On Modern American Art: Selected Essays

By Robert Rosenblum | Go to book overview

NOTES ON SOL LEWITT 1978

Conceptual art? The very sound of those words has chilled away and confused spectators who wonder just what, in fact, this art could be about or whether it is even visible. For like all labels that awkwardly blanket a host of new forms and attitudes, this one could become an out-and-out deception for those who never bothered to took and to discriminate. But this is hardly unfamiliar. Could one ever tell from the word "Cubism" what a typical Cubist work looked like? (A Sol LeWitt modular cube looks more literally "Cubist" than anything by Picasso; fig 149.) Could one ever guess that one catchall phrase, "Abstract Expressionism," ended up by bracketing pictures that look and feel as different as, say, those by de Kooning and Newman? Indeed, wouldn't "Conceptual art" apply far better to the work of Leonardo da Vinci than to that of, say, Vito Acconci, a Conceptual artist who uses his very body and voice in his art? So yet again, one must be careful not to let vague and simpleminded words obliterate the enormous range of intentions and visible results placed under the same umbrella.

Perhaps one should be even more careful this time, since many so-called Conceptual artists have willfully tried to divorce themselves from inherited traditions of "object" art by implying or stating that art can remain gray matter in the mind and still be art. LeWitt himself has written, "Ideas can be works of art; they are in a chain of development that may eventually find some form. All ideas need not be made physical."I (But come to think of it, wasn't the physical fact of the Parthenon, experienced by relatively few people, infinitely less important than the idea of the Parthenon, which was to become a touchstone of Western civilization and architectural theory and practice? And wasn't this belief in perfect thought as opposed to imperfect and transitory matter shared by many Renaissance painters, sculptors, and architects who held that the tangible work of art was only a flawed reflection of an ideal concept, just as later, many Neoclassic artists prized the idea of a work of art more than its palpable materialization?) Some younger art historians, too, have supported the claims of total newness by sensing so drastic a change in the premises of Conceptual art in general and of LeWitt in particular that, as in the case of a recent critical combat (Kuspit versus Masheck) 2 of unusual erudition and intellectual fervor, the very question was raised of whether words and ideas like "beauty" or "style" have not become irrelevant or anachronistic in dealing with LeWitt's work.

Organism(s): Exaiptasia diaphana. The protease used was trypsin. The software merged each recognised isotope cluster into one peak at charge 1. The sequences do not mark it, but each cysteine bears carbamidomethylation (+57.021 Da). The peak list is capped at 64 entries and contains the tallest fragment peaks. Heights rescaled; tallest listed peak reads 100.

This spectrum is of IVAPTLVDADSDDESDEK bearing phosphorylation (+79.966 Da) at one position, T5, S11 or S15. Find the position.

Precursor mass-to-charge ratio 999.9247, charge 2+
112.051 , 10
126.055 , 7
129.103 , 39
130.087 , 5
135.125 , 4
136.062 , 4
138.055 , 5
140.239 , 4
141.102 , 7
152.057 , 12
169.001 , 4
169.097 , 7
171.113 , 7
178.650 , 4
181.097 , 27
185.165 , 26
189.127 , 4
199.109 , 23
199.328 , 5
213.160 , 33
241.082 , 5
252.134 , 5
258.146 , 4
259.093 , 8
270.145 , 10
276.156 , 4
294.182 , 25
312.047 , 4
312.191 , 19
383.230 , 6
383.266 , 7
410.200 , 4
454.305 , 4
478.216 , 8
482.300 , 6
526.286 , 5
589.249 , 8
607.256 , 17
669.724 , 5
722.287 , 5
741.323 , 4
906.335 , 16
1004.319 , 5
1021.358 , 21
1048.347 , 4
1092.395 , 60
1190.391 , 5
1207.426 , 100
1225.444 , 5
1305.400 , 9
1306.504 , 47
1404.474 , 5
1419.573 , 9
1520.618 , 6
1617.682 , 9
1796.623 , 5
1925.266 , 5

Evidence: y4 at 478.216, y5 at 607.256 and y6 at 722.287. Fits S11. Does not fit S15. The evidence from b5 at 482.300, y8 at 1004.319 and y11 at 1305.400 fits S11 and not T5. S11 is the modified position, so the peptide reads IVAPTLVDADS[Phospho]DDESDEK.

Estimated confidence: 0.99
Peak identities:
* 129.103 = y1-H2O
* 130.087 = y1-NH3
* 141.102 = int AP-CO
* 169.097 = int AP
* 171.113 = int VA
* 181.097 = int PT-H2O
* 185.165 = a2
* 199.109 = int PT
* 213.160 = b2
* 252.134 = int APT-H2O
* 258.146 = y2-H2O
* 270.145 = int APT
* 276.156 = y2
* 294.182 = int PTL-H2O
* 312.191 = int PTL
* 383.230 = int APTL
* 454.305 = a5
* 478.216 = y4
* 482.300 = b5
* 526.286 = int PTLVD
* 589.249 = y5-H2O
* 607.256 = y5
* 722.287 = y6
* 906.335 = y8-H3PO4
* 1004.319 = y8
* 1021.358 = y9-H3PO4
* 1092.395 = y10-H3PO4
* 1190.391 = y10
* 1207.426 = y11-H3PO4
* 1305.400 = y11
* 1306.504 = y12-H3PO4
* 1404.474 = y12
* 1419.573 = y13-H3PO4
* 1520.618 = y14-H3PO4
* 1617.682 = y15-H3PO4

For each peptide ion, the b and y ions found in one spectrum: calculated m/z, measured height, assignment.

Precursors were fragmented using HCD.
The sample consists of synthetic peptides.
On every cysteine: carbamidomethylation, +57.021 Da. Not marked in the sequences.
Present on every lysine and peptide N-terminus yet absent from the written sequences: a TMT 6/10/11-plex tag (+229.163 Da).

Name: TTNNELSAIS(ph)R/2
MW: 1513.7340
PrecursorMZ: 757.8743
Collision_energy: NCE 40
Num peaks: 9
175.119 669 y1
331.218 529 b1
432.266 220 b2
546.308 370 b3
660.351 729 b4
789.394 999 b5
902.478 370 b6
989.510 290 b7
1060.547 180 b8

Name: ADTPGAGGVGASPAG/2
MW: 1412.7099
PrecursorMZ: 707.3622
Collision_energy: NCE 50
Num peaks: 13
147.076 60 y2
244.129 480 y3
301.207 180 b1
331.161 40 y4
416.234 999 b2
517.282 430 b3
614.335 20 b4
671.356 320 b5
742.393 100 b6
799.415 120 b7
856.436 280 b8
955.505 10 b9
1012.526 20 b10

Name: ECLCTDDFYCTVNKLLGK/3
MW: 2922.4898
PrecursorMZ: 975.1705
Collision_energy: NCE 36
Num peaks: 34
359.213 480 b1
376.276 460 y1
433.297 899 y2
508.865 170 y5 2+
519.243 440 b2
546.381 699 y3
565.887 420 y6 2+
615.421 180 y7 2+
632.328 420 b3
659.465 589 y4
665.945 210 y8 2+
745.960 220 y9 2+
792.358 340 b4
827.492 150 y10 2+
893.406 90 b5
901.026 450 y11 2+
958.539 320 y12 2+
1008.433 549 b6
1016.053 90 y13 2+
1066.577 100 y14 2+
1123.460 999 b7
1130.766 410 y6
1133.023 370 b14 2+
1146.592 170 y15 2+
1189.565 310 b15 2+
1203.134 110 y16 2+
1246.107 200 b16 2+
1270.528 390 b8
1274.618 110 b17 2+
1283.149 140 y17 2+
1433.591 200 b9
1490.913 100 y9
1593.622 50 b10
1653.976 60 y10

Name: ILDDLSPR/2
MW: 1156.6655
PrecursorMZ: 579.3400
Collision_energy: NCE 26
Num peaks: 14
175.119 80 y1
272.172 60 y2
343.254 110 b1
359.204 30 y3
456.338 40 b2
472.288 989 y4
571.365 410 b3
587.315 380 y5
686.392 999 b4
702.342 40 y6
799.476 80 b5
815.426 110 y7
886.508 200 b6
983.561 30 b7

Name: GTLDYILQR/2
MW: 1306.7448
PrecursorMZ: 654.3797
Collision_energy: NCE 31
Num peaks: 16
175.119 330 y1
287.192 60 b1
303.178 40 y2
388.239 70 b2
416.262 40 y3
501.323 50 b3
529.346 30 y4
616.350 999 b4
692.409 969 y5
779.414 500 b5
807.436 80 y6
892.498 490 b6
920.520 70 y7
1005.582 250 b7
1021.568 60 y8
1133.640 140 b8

Yet, as happens with most innovative art, the passage of time softens the blow of what at first seemed unrecognizably new, slowly uncovering traditional roots and continuities that were initially invisible. How many times in this century, not to mention the last one, were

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